Johnny Mercer is one of the finest lyricists the United States has ever produced, contributing “Moon River”, “Fools Rush In” and “Days of Wine and Roses” to the Great American Songbook. Before he wrote that string of immortal hits, he tried (and folded) his hand at movie stardom, appearing in some sprightly B musicals for RKO starting in 1935. In the early 1930s Johnny Mercer was just another hard working lyricist, with his steadiest paycheck coming from the Paul Whiteman Orchestra as both writer and singer. He had made a name for himself in 1933 with “Lazybones”, written with Hoagy Carmichael, which attracted the attention of the aging but still popular “Pops” Whiteman. The hope was that Mercer could replace the recently departed Bing Crosby in his touring road show. The Savannah-born Mercer was paired with legendary Texas trombonist Jack Teagarden, and they formed a kind of Southern comedy duo, interpreting Fats Waller and “Harlemania” for the white masses. Their routines were enough to get the attention of Hollywood, and RKO lured him West. Mercer had dreams of contributing songs to major musicals, but he had to prove his mettle in the Bs first. The Warner Archive recently released a DVD of Mercer’s first two silver screen forays, the irresistible college comedy Old Man Rhythm (’35) and morbid farce To Beat the Band (’35). These cheap B pictures are enlivened by the spectacular talents RKO had at its disposal, including choreographer Hermes Pan, production designer Van Nest Polglase and director of photography Nicholas Musuraca (Cat People, Out of the Past). They are Bs that look like As, and though none of Mercer’s tunes in these films became standards, there were no duds. Billie Holiday agreed, and would record “Eeny Meeny Miney Mo” and “If You Were Mine” from To Beat the Band later in ’35.
Posted by Susan Doll on February 23, 2015
Ever since reading Good Night, Sweet Prince, a biography of John Barrymore by his comrade in revelry, Gene Fowler, I have been fascinated with the Barrymore family. Handsome, tragic John has become my favorite Barrymore, because he was so flawed and yet so talented. Equally talented but not flawed was his older sister Ethel Barrymore. Next Saturday, February 28, at 9:15am, Ethel stars in Kind Lady, part of TCM’s 31 Days of Oscar programming.
Before noting Barrymore’s contribution, I would be remiss if I did not mention Kind Lady’s narrative pedigree. Originally a short story by Hugh Walpole titled “The Silver Casket,” it was turned into a beloved stage play by Edward Chodorov in 1935. The first film version was released in 1936 and starred Basil Rathbone as Elcott and Aline MacMahon as Mrs. Herries. The screenplay for the 1951 version, which was credited to Chodorov, Jerry Davis, and former Hitchcock collaborator Charles Bennett, made changes to the original material. Characters were eliminated to streamline the story, a key murder was moved toward the end of the film, and an exciting climactic sequence was added (a Hitchcockian approach). The film was aided enormously by the direction of John Sturges, who has earned a place in the history books for his widescreen, Technicolor films that exploited spectacular outdoor settings (Bad Day at Black Rock, Gunfight at the O.K. Corral, The Magnificent Seven, The Great Escape). Released in 1951, Kind Lady is a black-and-white thriller with a claustrophobic set, but Sturges seemed equally adept within these perimeters. He milked the limited setting to its full advantage to create tension while adding visual interest through camera movement.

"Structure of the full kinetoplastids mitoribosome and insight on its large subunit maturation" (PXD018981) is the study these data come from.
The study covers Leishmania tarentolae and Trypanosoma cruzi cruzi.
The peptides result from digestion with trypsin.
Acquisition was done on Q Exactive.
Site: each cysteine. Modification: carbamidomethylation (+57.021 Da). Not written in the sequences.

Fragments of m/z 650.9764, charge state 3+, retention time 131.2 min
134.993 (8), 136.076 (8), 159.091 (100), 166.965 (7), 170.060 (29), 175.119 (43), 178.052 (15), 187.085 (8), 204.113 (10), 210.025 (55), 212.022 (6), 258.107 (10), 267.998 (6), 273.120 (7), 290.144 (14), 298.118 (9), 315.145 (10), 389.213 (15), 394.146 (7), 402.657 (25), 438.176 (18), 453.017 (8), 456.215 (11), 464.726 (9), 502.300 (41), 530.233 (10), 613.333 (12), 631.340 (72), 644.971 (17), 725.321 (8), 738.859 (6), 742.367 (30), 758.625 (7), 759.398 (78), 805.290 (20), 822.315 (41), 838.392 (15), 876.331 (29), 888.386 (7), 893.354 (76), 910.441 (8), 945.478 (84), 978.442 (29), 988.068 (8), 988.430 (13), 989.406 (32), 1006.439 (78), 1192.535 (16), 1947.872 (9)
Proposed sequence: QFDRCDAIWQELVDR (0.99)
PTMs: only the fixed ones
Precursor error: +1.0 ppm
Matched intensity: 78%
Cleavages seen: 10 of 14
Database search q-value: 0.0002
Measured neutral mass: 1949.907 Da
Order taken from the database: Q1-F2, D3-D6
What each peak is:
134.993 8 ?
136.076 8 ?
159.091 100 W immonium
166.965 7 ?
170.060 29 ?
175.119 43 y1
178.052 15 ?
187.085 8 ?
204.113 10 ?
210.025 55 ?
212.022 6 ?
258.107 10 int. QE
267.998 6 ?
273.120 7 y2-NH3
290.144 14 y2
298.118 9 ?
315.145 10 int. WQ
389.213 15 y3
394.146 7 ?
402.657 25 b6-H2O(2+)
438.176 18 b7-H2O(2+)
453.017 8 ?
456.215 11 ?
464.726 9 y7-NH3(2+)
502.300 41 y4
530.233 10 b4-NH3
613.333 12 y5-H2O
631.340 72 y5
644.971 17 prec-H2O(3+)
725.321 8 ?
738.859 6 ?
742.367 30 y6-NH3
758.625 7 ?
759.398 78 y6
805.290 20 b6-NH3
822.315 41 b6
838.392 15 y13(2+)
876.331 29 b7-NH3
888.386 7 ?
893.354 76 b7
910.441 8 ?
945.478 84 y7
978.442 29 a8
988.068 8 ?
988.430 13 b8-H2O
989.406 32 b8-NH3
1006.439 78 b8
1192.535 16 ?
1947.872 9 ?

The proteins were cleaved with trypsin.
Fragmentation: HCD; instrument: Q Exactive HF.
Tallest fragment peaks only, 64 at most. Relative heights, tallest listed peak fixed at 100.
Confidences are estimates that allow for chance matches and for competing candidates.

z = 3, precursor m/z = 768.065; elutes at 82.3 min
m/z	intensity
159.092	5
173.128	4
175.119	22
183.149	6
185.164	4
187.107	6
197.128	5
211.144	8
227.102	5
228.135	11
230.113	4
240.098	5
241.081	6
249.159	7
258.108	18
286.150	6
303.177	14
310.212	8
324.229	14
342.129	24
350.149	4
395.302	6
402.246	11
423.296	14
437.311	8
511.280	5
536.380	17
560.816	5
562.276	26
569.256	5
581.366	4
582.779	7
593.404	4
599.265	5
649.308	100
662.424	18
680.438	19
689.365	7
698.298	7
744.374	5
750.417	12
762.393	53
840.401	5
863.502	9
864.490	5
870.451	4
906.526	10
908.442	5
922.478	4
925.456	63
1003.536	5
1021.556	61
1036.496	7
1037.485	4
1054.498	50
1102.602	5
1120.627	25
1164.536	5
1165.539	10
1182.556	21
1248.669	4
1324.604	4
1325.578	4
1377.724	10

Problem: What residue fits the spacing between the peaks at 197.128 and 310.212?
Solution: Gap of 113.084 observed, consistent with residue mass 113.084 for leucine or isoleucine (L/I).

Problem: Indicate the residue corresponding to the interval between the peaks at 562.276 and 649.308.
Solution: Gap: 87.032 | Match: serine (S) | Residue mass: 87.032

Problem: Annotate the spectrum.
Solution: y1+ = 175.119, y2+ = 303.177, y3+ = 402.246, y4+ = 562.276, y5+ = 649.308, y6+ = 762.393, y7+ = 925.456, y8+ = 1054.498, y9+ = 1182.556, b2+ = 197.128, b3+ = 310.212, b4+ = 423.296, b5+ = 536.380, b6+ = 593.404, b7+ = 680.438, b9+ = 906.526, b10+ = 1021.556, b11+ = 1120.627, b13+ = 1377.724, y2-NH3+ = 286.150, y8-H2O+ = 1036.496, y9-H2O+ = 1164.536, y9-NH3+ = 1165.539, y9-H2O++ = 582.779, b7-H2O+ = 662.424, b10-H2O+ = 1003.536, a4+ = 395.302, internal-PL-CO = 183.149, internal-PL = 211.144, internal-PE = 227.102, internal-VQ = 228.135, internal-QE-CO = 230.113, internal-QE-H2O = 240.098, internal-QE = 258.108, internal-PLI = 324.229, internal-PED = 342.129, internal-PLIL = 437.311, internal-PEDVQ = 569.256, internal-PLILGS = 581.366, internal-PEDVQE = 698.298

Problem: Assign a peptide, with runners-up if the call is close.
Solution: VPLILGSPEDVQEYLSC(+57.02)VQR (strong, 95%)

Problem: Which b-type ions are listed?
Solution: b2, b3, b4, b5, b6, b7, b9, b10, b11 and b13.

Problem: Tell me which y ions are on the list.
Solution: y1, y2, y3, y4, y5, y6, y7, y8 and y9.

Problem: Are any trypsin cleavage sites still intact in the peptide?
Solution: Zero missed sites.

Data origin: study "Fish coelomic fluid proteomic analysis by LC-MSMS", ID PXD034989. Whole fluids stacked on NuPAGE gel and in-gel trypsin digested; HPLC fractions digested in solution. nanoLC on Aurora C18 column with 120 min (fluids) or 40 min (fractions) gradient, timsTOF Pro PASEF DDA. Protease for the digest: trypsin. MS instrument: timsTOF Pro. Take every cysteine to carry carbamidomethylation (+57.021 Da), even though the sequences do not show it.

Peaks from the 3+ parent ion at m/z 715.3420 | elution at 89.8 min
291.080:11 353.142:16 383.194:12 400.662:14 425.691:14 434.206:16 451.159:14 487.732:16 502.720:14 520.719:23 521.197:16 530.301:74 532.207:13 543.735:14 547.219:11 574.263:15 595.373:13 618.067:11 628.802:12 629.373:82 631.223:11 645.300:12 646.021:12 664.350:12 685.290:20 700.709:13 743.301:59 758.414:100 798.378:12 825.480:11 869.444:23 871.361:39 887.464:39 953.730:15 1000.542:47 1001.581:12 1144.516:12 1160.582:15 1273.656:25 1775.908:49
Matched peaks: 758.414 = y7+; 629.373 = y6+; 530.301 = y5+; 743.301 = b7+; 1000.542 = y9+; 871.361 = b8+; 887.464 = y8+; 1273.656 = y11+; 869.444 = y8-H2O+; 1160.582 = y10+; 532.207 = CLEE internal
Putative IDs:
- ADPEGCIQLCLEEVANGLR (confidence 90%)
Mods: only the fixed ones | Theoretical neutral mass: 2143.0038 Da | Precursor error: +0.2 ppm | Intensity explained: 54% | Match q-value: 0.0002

Posted by Pablo Kjolseth on February 22, 2015
Gene Hayworth works at the university library here in Boulder and has many duties, one being that he manages various subscriptions for the faculty. He recently set up a trial with Entertainment Industry Magazine Archive and I promised him I’d poke around to see if the Film Studies faculty I work with might find it of interest. Given that this particular service costs well over a hundred times what I pay for access to my yearly IMDb Pro account, I was curious what it had to offer. I randomly picked six films, screening throughout the week a month from now on TCM, to plug into the search engine: Papillon, The In-Laws, Along the Great Divide, The Manitou, Spring Fever, and Baby Doll. Included here are some of the results. [...MORE]
Here’s where we find ourselves–the proverbial wild west. A shapely blonde dancehall singer, clutching a smoking gun. She’s trembling with residual anger, surrounded by friends and allies who are aghast at her latest escapade. She’s just shot a judge, in the buttocks, for the second time in as many hours.
That’s what’s onscreen, in the opening salvo of Preston Sturges’ first Technicolor picture. To step out of the screen, though, we must acknowledge the disappointing truth. This was a disastrous flop for all concerned. Preston Sturges had just tossed 2 million of 20th Century Fox’s money into a hole. Betty Grable had just ruined her streak of profitable hits. Darryl F. Zanuck had just alienated one of Hollywood’s true geniuses. No one came out unscathed.
None of which is to imply that The Beautiful Blonde From Bashful Bend is a waste of your time. Far from it. In fact, set aside that even lesser Sturges is still imminently watchable fun, let’s approach this more coldly. Not as a movie to be enjoyed, but as an archeological artifact to help us better understand Sturges’ genius, and its limitations.
Posted by gregferrara on February 20, 2015
“If you want a happy ending that depends, of course, on where you stop your story.”
We’re probably all familiar with that observation by Orson Welles and in most cases, it holds true. Stop One Flew Over the Cuckoo’s Nest after R. P. McMurphy (Jack Nicholson) has brought much needed relief in the form of a wild private party, shall we say, to the ward and cured Billy Bibbet’s stutter, and you’ve got a happy ending. Keep the movie going a few more minutes and, well, not so much. Going those extra few minutes leads to a couple of character deaths and none of it is exhilarating or feel-good in any way. Surprisingly, that’s not always the case. Even when we like the characters, their death may be the only satisfactory way out and one in which the audience anticipates and expects it to happen.